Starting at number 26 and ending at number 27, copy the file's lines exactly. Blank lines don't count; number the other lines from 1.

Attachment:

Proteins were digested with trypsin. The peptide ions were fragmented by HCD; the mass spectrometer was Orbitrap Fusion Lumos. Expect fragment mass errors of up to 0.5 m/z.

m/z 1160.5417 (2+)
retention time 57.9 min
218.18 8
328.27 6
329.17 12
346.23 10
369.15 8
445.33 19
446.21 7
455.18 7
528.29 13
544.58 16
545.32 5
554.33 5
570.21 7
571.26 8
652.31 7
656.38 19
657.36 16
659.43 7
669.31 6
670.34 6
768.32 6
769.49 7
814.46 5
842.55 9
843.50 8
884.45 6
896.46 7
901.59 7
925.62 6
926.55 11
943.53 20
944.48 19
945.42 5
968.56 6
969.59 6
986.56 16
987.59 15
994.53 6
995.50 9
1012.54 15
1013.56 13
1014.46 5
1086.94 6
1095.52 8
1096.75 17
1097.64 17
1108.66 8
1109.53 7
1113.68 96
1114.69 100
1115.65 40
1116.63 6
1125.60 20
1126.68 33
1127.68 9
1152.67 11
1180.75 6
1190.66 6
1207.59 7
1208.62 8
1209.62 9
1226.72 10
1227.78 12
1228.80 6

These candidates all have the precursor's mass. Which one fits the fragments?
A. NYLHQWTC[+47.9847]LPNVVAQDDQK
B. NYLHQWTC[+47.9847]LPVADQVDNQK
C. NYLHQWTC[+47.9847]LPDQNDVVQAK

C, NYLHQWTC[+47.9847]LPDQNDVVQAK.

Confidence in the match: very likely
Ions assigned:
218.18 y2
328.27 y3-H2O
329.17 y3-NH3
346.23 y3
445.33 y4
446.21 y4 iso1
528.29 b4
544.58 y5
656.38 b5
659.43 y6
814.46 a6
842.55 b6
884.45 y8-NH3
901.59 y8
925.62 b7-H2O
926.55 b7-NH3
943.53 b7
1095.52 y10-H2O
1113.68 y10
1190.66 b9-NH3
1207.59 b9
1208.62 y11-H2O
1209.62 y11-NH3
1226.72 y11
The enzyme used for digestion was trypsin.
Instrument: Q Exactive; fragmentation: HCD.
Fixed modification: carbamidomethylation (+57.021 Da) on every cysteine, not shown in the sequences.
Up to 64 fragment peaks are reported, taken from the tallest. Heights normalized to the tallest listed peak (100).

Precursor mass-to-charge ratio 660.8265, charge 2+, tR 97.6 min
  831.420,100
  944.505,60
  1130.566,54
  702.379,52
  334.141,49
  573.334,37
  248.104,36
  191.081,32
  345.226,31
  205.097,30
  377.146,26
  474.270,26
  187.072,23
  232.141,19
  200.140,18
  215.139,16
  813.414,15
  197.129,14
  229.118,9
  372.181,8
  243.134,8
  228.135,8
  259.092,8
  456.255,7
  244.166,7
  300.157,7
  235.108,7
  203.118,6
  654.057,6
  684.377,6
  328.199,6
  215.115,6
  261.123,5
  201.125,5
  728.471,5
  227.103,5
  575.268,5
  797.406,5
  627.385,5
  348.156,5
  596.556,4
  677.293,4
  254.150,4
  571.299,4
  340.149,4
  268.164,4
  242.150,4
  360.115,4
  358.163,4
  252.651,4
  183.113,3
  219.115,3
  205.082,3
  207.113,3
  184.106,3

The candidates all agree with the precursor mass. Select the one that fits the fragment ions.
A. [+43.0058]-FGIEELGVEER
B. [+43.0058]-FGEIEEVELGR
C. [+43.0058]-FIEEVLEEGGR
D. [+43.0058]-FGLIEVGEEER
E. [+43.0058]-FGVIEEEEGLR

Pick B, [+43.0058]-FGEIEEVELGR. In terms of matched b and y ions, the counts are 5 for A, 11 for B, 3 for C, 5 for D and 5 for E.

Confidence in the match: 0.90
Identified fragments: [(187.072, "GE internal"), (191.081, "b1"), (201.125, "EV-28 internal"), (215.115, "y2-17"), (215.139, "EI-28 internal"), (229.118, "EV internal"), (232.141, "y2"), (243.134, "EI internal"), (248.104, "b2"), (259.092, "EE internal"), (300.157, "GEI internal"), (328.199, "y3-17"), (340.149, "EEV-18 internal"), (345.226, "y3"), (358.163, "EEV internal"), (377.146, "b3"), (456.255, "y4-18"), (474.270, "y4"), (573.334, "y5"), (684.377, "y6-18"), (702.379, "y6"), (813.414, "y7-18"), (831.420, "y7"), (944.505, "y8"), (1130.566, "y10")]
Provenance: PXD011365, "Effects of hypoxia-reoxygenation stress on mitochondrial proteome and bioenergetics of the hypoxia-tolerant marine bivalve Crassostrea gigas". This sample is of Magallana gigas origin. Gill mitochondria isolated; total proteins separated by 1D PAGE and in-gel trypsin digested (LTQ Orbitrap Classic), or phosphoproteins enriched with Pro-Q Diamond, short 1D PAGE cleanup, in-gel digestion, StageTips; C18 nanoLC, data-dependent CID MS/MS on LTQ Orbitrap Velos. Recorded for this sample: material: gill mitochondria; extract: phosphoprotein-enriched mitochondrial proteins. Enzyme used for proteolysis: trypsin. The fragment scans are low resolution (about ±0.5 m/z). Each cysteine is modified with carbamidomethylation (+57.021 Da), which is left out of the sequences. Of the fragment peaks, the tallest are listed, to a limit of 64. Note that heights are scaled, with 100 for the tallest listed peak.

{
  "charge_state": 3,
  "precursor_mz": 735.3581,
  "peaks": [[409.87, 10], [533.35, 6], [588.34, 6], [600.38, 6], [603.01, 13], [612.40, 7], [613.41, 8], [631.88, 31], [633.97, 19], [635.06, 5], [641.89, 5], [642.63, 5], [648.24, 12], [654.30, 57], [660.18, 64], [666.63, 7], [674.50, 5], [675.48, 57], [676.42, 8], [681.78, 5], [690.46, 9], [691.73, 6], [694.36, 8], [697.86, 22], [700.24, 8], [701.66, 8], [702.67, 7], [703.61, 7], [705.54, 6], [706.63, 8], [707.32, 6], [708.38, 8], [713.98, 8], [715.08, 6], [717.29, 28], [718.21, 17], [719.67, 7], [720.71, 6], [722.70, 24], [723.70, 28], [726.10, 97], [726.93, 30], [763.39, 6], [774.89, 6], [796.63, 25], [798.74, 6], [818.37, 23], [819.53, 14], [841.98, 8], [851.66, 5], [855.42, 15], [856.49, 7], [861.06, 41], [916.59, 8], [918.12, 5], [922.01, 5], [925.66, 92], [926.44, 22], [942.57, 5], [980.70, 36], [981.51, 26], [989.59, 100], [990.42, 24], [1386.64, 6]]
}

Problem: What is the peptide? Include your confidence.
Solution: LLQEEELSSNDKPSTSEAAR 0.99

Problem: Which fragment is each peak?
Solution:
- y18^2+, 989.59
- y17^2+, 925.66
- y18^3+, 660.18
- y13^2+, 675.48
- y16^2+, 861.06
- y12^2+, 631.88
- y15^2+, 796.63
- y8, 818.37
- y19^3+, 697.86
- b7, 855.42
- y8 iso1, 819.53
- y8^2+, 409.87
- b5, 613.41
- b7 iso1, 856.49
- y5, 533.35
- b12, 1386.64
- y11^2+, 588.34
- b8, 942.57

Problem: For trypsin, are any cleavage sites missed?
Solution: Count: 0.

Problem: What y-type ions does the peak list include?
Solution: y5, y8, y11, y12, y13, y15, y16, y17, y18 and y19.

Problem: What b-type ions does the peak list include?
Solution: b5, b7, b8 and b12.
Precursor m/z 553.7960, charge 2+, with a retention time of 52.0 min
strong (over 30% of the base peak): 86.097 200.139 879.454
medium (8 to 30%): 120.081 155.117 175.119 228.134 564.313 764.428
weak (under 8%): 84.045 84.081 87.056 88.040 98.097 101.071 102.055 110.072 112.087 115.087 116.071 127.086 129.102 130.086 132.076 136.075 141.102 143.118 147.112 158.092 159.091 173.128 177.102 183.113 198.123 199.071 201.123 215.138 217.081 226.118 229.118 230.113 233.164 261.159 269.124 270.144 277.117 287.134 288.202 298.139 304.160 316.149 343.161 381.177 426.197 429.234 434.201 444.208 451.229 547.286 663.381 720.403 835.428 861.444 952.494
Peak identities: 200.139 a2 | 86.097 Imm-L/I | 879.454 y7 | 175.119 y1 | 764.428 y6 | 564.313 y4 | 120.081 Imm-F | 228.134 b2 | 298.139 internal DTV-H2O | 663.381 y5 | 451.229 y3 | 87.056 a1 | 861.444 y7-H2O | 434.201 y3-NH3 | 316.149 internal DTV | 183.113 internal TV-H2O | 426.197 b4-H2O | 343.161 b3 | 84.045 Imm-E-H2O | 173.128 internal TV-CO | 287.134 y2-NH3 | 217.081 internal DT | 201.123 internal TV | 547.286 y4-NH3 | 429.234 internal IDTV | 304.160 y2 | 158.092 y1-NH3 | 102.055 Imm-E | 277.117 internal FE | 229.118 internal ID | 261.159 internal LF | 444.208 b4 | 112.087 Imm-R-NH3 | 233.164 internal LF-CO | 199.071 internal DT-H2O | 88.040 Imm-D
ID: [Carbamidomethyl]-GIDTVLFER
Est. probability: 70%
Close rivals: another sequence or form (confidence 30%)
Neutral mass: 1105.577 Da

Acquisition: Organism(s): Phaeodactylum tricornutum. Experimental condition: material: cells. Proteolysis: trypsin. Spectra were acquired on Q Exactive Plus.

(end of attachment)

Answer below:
814.46 5
842.55 9